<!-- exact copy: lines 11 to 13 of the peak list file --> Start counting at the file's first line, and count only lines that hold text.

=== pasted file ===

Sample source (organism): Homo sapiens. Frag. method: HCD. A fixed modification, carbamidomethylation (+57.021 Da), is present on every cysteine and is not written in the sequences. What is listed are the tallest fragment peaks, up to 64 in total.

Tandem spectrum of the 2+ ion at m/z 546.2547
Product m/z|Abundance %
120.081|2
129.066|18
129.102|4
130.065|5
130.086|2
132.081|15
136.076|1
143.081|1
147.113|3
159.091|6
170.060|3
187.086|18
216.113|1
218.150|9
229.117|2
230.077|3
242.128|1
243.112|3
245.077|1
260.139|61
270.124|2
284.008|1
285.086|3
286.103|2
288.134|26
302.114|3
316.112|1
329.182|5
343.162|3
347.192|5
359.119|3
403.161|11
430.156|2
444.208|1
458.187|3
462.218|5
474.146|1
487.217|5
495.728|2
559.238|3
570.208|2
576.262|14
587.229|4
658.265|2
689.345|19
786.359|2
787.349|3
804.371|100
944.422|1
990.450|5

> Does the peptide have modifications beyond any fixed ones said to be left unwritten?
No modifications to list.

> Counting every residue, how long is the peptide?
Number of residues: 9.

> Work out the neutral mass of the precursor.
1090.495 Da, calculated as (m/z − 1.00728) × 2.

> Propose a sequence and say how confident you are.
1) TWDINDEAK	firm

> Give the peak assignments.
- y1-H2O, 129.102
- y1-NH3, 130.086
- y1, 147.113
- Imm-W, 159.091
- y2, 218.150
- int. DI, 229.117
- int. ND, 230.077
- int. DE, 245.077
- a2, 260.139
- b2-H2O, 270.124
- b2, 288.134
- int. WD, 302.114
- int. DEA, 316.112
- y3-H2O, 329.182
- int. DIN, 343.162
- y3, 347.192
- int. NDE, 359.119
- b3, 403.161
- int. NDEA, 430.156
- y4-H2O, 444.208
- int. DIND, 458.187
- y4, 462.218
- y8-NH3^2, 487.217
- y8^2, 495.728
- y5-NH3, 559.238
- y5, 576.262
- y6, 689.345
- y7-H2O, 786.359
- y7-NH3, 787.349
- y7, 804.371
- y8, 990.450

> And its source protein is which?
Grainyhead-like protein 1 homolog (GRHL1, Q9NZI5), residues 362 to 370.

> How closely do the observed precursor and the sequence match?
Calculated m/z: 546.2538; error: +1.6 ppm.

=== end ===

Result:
143.081|1
147.113|3
159.091|6